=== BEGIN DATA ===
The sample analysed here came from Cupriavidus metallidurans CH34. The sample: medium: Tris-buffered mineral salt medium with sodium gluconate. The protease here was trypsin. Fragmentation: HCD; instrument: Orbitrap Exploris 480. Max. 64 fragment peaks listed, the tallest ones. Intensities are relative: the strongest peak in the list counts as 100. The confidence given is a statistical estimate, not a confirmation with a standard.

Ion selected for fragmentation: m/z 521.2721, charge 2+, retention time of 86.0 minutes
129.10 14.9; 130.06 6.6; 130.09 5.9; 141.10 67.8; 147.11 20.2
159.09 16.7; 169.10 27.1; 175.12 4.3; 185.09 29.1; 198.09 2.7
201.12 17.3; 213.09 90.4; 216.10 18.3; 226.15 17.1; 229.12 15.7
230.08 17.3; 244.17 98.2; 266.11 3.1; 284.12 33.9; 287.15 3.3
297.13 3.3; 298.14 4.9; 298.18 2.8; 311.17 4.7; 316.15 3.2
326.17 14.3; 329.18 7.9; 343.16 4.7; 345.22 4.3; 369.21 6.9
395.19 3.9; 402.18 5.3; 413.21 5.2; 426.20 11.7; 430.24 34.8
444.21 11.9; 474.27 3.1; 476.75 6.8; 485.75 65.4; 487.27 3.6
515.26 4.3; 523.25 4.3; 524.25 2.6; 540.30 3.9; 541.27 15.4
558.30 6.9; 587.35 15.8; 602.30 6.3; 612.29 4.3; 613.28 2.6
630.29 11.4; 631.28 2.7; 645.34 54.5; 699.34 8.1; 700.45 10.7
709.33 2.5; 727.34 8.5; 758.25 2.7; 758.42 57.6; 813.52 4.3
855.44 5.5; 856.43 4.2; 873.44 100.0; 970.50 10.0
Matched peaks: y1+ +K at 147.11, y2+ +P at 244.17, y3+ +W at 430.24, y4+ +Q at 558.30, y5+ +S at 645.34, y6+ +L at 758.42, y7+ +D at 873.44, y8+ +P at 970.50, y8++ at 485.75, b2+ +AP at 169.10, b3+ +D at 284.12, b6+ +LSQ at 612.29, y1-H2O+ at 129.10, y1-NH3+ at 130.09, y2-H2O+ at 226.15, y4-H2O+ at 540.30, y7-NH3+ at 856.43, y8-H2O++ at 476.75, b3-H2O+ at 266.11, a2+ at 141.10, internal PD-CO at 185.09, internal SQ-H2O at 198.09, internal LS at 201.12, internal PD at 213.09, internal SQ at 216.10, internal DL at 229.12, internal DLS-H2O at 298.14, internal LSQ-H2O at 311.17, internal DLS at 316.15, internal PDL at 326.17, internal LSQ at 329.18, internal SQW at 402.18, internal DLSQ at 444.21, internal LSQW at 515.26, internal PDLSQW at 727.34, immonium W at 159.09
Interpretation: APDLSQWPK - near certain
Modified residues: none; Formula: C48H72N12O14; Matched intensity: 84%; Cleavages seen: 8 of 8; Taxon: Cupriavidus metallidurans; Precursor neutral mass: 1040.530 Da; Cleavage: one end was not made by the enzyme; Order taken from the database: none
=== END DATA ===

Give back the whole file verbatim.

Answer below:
The sample analysed here came from Cupriavidus metallidurans CH34. The sample: medium: Tris-buffered mineral salt medium with sodium gluconate. The protease here was trypsin. Fragmentation: HCD; instrument: Orbitrap Exploris 480. Max. 64 fragment peaks listed, the tallest ones. Intensities are relative: the strongest peak in the list counts as 100. The confidence given is a statistical estimate, not a confirmation with a standard.

Ion selected for fragmentation: m/z 521.2721, charge 2+, retention time of 86.0 minutes
129.10 14.9; 130.06 6.6; 130.09 5.9; 141.10 67.8; 147.11 20.2
159.09 16.7; 169.10 27.1; 175.12 4.3; 185.09 29.1; 198.09 2.7
201.12 17.3; 213.09 90.4; 216.10 18.3; 226.15 17.1; 229.12 15.7
230.08 17.3; 244.17 98.2; 266.11 3.1; 284.12 33.9; 287.15 3.3
297.13 3.3; 298.14 4.9; 298.18 2.8; 311.17 4.7; 316.15 3.2
326.17 14.3; 329.18 7.9; 343.16 4.7; 345.22 4.3; 369.21 6.9
395.19 3.9; 402.18 5.3; 413.21 5.2; 426.20 11.7; 430.24 34.8
444.21 11.9; 474.27 3.1; 476.75 6.8; 485.75 65.4; 487.27 3.6
515.26 4.3; 523.25 4.3; 524.25 2.6; 540.30 3.9; 541.27 15.4
558.30 6.9; 587.35 15.8; 602.30 6.3; 612.29 4.3; 613.28 2.6
630.29 11.4; 631.28 2.7; 645.34 54.5; 699.34 8.1; 700.45 10.7
709.33 2.5; 727.34 8.5; 758.25 2.7; 758.42 57.6; 813.52 4.3
855.44 5.5; 856.43 4.2; 873.44 100.0; 970.50 10.0
Matched peaks: y1+ +K at 147.11, y2+ +P at 244.17, y3+ +W at 430.24, y4+ +Q at 558.30, y5+ +S at 645.34, y6+ +L at 758.42, y7+ +D at 873.44, y8+ +P at 970.50, y8++ at 485.75, b2+ +AP at 169.10, b3+ +D at 284.12, b6+ +LSQ at 612.29, y1-H2O+ at 129.10, y1-NH3+ at 130.09, y2-H2O+ at 226.15, y4-H2O+ at 540.30, y7-NH3+ at 856.43, y8-H2O++ at 476.75, b3-H2O+ at 266.11, a2+ at 141.10, internal PD-CO at 185.09, internal SQ-H2O at 198.09, internal LS at 201.12, internal PD at 213.09, internal SQ at 216.10, internal DL at 229.12, internal DLS-H2O at 298.14, internal LSQ-H2O at 311.17, internal DLS at 316.15, internal PDL at 326.17, internal LSQ at 329.18, internal SQW at 402.18, internal DLSQ at 444.21, internal LSQW at 515.26, internal PDLSQW at 727.34, immonium W at 159.09
Interpretation: APDLSQWPK - near certain
Modified residues: none; Formula: C48H72N12O14; Matched intensity: 84%; Cleavages seen: 8 of 8; Taxon: Cupriavidus metallidurans; Precursor neutral mass: 1040.530 Da; Cleavage: one end was not made by the enzyme; Order taken from the database: none